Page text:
TO SAY THAT Hey Bartender romanticizes the field of craft cocktailing would be a grave understatement. The documentary by director Douglas Tirola opens with a series of interview clips in which representatives from the culture's most famous establishments describe the bar as a stage or a cockpit. They mythologize their role using words like "sage" and "rock star." There are tattoos and waxed mustaches. Eyes roll.

Give it a minute. As the film unfolds, we meet two Steves. Steve Schneider is a young apprentice at the much-ballyhooed Employees Only bar in New York. A former Marine whose military career got cut short after he suffered a brain injury in a (hello irony) bar fight, Schneider is in the inner circle of the craft cocktail renaissance. He's shown bartending shirtless to the cheers of a crowd, posing for magazine spreads, and accepting kisses from pretty girls on the other side of the bar.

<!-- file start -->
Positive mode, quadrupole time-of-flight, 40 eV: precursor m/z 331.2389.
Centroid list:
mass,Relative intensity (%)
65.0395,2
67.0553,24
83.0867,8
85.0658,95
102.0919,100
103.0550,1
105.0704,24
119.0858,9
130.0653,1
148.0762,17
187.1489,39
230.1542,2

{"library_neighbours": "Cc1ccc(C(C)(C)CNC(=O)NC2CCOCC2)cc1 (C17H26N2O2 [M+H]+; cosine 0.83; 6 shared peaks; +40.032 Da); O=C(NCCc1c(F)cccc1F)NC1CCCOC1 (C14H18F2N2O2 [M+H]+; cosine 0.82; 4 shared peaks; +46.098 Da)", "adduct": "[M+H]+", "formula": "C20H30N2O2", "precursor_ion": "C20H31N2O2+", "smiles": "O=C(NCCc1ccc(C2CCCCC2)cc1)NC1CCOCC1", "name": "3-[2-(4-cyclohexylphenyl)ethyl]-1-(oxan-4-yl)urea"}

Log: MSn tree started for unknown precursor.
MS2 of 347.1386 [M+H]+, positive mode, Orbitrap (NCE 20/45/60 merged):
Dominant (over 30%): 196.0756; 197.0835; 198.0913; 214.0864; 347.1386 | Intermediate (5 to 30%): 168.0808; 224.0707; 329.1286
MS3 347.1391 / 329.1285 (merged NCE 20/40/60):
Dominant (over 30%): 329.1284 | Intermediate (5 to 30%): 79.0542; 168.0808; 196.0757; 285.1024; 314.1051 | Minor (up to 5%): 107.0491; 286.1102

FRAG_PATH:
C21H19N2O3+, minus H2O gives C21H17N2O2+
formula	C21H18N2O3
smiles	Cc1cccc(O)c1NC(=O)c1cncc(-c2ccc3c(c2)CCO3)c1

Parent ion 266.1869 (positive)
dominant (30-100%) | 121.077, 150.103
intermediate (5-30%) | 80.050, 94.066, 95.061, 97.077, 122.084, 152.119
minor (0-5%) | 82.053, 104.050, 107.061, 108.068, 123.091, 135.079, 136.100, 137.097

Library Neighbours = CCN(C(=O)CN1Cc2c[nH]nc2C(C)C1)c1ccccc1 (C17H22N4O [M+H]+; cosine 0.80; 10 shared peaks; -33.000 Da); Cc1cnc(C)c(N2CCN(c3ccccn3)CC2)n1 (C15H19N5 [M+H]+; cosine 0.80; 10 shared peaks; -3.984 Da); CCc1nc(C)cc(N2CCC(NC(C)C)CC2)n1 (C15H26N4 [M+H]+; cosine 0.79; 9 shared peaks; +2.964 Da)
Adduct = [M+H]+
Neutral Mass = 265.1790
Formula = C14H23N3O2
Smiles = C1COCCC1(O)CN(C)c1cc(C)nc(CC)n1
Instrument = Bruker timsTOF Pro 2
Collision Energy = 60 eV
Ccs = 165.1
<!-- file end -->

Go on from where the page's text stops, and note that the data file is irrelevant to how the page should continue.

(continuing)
In delightful contrast, Steve "Carpi" Carpentieri is the good-natured owner of a neighborhood joint in Westport, Connecticut. He spends his nights diffusing douchebag situations and scolding tearful middle-aged women to get their damn shoes on and get out (again). He's one part skeptical and two parts ignorant of the craft cocktail world, but as his bar fails he takes a chance on a journey to New Orleans' Tales of the Cocktail, the industry's biggest and most important convention.

Along with Carpi, the audience is gradually tuned into the industry's history and won over to its camaraderie and lore. The periodic slow-motion sequences of subjects reverently constructing their creations gradually seem less gratuitous, and the essentially relatable human elements of these people's paths and careers resonate. This critic did not quite shed a tear at the film's climactic moment, but a surprising choking sensation may have materialized. And there wasn't even alcohol involved.